A potential wind turbine installation on the island of Crete may be poised to drive an endangered raptor population to extinction.
Recent studies have found the favored “renewable” energies – wind and solar – are not effective, even counteractive, when it comes to reducing emissions from fossil fuels.
Solar PV installation, for example, results in a net loss of energy, meaning that the net effect of solar energy use is ultimately more dependence on fossil fuels.
Image Source: Ferroni and Hopkirk, 2016
Due especially to its intermittent energy generation, the installation of wind turbines also necessitates eventual growth in fossil fuel energies to back them up (due especially to the frequent occasions when the wind is not blowing).
Image Source: Marques et al., 2018
Even worse, the installation of wind turbines have been well documented to destroy wildlife habitats (Marques et al., 2019, Millon et al., 2018, Lange et al., 2018, Barré et al., 2018). Frequent soaring species collisions may ultimately lead to widespread extinctions (Naylor, 2018 , Watson et al., 2018, Vasilakis et al., 2017 ) in the coming decades.
Roughly 25% of North American bats are now classified at risk for extinction (Hammerson et al, 2017) in large part due to the explosion of wind turbines across the landscape.
If the expansion of wind turbines continues at its current pace, the hoary bat population is projected to be reduced by 90% (Frick et al., 2017) within the next 50 years.
In a new paper (Xirouchakis et al., 2019), scientists detail the austere short-term mortality risks wind turbines pose upon an endangered griffon vulture on the island of Crete.
Considering the unreliability and counteractive effectiveness of wind turbine use in mitigating fossil fuel dependency, one needs to ask why we are willing to risk the extirpation of rare raptor species for the purpose of expanding “renewable” energies that increasingly seem to do more harm than good.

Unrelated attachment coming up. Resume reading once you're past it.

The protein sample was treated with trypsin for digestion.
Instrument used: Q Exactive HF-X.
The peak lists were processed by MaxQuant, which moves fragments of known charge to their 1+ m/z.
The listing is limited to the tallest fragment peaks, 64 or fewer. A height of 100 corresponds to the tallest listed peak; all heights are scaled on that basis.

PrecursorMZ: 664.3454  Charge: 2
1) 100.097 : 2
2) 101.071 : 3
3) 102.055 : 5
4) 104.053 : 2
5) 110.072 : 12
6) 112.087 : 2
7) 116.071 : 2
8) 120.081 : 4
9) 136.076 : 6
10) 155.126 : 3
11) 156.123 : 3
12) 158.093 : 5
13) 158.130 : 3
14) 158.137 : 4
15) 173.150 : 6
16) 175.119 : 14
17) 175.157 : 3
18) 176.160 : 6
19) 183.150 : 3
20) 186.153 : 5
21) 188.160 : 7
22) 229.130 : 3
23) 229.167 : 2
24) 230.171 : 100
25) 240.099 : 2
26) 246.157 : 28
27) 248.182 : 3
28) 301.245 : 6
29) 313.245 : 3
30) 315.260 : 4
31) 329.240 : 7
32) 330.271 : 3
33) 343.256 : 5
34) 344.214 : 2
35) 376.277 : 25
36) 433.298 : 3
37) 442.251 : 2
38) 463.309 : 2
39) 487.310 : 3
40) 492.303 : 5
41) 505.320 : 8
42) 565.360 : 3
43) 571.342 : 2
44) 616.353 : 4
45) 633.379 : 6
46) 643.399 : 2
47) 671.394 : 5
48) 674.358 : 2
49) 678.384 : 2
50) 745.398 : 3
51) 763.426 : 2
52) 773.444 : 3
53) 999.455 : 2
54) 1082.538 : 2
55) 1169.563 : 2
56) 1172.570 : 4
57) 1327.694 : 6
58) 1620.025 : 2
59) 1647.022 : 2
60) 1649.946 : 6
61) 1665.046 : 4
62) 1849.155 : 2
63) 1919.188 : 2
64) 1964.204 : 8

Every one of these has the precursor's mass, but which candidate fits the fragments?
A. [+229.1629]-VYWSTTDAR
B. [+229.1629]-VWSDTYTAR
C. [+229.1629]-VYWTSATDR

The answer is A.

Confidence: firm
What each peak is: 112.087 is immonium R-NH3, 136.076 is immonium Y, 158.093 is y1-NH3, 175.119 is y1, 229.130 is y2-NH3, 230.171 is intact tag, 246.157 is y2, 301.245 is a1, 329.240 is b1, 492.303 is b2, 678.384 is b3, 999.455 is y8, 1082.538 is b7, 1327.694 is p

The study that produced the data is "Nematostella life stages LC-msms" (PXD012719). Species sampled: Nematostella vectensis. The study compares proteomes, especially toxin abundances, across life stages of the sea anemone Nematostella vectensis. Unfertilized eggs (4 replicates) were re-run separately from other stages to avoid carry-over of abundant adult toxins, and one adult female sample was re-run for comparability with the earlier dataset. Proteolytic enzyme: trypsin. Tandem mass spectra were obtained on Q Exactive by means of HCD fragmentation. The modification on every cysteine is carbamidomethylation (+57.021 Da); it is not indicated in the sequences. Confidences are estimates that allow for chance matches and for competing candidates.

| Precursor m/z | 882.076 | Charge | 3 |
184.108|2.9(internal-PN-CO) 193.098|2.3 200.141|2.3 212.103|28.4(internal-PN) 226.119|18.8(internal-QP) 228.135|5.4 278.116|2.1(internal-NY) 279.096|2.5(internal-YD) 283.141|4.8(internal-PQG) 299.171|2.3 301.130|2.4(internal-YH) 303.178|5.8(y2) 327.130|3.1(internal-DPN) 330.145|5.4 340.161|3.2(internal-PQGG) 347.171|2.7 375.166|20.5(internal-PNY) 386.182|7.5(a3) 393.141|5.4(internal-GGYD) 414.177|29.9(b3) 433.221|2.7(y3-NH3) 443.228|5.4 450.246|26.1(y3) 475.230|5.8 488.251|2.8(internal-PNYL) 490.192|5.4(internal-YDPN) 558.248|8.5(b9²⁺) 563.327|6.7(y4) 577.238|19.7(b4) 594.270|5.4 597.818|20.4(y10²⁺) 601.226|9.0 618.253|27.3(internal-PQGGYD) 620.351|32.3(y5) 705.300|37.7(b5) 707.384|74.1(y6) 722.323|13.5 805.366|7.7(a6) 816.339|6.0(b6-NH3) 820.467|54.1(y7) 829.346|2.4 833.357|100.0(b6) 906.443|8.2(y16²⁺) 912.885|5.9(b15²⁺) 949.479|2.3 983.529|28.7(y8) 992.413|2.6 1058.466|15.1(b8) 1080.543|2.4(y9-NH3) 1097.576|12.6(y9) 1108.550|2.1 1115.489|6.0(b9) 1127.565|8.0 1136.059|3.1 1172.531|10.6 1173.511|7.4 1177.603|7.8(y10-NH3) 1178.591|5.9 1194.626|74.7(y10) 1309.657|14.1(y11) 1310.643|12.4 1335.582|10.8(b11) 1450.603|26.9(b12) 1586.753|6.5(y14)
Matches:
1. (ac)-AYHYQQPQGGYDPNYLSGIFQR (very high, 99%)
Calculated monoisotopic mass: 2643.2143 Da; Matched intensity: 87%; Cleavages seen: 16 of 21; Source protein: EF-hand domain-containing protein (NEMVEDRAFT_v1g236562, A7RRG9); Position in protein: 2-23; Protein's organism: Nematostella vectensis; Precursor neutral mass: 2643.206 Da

Image Source: Xirouchakis et al., 2019
“[T]he environmental impact of commercial wind power production on biodiversity has proved to be substantial [3–7]. Wildlife is affected by wind power production through habitat loss, disturbance and displacement and above all by increased collision risk with wind turbines [8–10]. Bird fatalities due to collision with wind turbines have been the most prominent and frequently identified environmental drawback of wind energy development. Bird casualties from collisions can reach up to 40 deaths per turbine per year  with large raptors suffering the greatest toll.”
“We evaluated the consequences of wind farm development on the griffon vulture (Gyps fulvus) which was regarded as a suitable model species. Griffons are among the most collision-prone large soaring raptors and perhaps the most frequent victims of turbine blades in the Mediterranean region, i.e. up to 1.88 individuals/ turbine/ year . Furthermore, assuming that the most crucial factor in minimizing the negative impact of wind farms on wildlife should be proper siting, we tried to estimate the potential collision mortality of the species by taking into account the existing and all planned wind energy projects on Crete.”
“Crete holds the last healthy population in the country (ca. 1000 individuals) which constitutes the largest indigenous insular population worldwide.”
“The model predicted that 39% of the griffon colonies which were occupied by more than 15 individuals would account for 62% of the wind farms and vulture interactions and would suffer 65% of the expected mortalities. The overall collision mortality rate was estimated at 0.03 vultures/wind turbine/year producing an annual loss ranging from 3.7% to 11% of the species population. More specifically a total of 990 individuals were estimated to be at threat of striking with turbine blades. The scenario #1 predicted a mean annual mortality of 1.49 ± 1.12 individuals (range = 0.18–4.98) per colony, whereas the overall annual fatality was anticipated at 83.5 griffons.”
April 15, 2019 at 04:43AM